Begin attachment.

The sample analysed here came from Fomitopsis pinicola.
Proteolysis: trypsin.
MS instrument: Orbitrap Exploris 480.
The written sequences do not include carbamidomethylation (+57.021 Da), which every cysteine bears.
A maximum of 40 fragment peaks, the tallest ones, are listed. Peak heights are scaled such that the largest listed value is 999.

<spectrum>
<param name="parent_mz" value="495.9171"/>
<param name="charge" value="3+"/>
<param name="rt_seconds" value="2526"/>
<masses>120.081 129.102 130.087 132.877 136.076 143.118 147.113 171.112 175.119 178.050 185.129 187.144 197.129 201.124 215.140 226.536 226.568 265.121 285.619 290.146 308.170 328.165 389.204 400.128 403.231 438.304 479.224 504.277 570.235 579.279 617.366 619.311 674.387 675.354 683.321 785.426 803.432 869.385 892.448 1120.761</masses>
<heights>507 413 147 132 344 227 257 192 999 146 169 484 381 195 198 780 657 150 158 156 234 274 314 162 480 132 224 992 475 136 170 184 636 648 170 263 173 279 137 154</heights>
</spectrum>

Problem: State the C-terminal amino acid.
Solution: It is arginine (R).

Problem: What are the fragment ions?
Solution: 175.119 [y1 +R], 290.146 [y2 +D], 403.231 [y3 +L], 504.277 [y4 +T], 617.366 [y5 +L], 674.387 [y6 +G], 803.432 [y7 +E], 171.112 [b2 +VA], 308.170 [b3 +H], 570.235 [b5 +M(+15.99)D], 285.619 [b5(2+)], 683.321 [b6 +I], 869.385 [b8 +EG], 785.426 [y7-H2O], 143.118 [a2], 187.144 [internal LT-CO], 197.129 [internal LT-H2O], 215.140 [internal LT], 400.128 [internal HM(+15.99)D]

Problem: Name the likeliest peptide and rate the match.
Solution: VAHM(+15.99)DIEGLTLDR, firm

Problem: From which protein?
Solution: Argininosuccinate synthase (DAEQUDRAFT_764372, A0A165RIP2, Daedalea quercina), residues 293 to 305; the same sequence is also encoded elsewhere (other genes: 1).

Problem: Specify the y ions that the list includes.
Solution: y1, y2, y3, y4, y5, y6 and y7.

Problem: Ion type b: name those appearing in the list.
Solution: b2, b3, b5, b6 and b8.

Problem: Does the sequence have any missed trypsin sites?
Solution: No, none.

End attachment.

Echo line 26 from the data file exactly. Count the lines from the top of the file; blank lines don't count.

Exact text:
Solution: No, none.